Heather Lou may be new to Metro State, but she’s the one with words of welcome for all students: “There are so many different ways to be a leader in the community—whether on campus, inside or outside of the classroom, in the family, at work, in religious spaces and much more.”
Lou began her work as the Director of Student Life and Leadership Development on Jan. 3. She previously served as the Assistant Director of the Multicultural Center for Academic Excellence at the University of Minnesota, Twin Cities.
At Metro State, Lou will oversee the Student Center and the use of student activity fees. Her mission is to help Metro State provide co-curricular activities that enrich student lives and add additional value to the Metro State academic experience. She will also advise the Student Senate, the Student Activity Fee Allocation Committee (SAFAC), staff members and student organizations.
“My favorite part of this position is the potential to help the very diverse population of students, staff, faculty, and other members of the community on all campuses develop a sense of belonging and grow in their leadership style,” said Lou.
The chance to give back and help others fuels her decision to work in higher education and student affairs administration. As a college student, Lou faced considerable challenges herself. “I almost failed out of my first year at San Jose State University. I was one of the first in my family to attend postsecondary education and had no idea on how to apply to or succeed in a college environment,” said Lou. “When I got there, there were very few people who looked like or identified like me, and I felt alone.”
In her last semester, Lou had a devastating skateboarding accident that shattered her right hand. It required multiple surgeries and she had to learn how to type with one hand. Although she was close to graduating, she considered dropping out of school.
But at her college’s multicultural center she found mentors and role models who helped her get back on track. Lou also discovered a passion and career path in social justice, equity, and advocacy. “I wanted to work with students and focus on identity in my professional career,” said Lou.
“Folks were there to help me navigate,” she said. “My mentor, Sadika, guided me in searching for, applying to, and interviewing at graduate schools. She role-modeled collaborative, authentic, loving, supportive, accountable, and transparent leadership, which I strive to utilize to this day,” said Lou.
At the University of Vermont, Lou began graduate studies in Higher Education and Student Affairs Administration. She researched intersectional feminism, critical race theory, and multiracial and social identity. Lou contributed to several training programs and presentations at conferences, including those hosted by NASPA—Student Affairs Administrators in Higher Education.
She is the author of several academic publications including “Ain’t I a Womxn (of Color Leader)? Decolonizing Workspaces with Oppositional Consciousness.” Lou’s spelling is very much intentional, to “recognize the agency of womxn… and to challenge the notion that womxn are defined through their relationship to men,” she said.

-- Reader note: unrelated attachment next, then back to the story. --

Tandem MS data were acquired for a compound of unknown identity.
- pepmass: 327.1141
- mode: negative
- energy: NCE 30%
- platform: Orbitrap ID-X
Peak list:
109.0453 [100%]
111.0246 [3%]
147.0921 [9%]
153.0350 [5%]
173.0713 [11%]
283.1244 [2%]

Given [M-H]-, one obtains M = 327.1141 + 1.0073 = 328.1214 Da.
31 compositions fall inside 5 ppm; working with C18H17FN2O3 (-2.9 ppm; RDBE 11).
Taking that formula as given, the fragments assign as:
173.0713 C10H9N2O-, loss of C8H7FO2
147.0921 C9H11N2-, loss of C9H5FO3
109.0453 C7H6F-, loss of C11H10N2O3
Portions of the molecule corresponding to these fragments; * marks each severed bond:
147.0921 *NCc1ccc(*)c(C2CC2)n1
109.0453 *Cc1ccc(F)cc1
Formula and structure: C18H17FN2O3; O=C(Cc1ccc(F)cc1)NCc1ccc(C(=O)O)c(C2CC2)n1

Lou went on to serve various roles in student affairs including resident hall director, first-year experience coordinator, multicultural affairs advocacy coordinator and drop-in crisis responder.
From these experiences, Lou learned everyone can serve as a leader in some capacity. She thinks many people are quick to make false assumptions about leadership ability. Instead of noticing potential, they only see a person’s tattoos and piercings. They fail to look deeper. “I feel like many people experience the concept of ‘leadership’ as a very dominant and white experience,” Lou said.
Her message is one of empowerment to all students: “So you’re not the loudest person in the room? That’s fine. You are an introvert? Come on in. You don’t wear a suit on the regular? You can still be ‘professional.’ Trauma is in your past or current experiences? I am with you there, friend. You are a refugee? Queer and transgender? A person of color? Indigenous? Disabled? Come in. You have space here,” she said.
Lou remembers the lessons of her Chinese grandparents. They immigrated to California in the 1930s. She noticed how they made an effort to connect with people in stores. They shared dinner with their new friends and tried to build a community. “That is how I imagine my leadership,” said Lou.
She aspires to be available and interactive with students on all of Metro State’s campuses. “In a learning environment that is in many ways non-traditional, I love the idea of finding ways to connect with the community over the internet, through art, dialogue, coming to classrooms, and attending events in St. Paul, Minneapolis or Brooklyn Park. The possibilities for me to learn and be creative with students, staff and faculty are endless. How can I not feel excited about collaborating and reaching out in this role?” Lou said.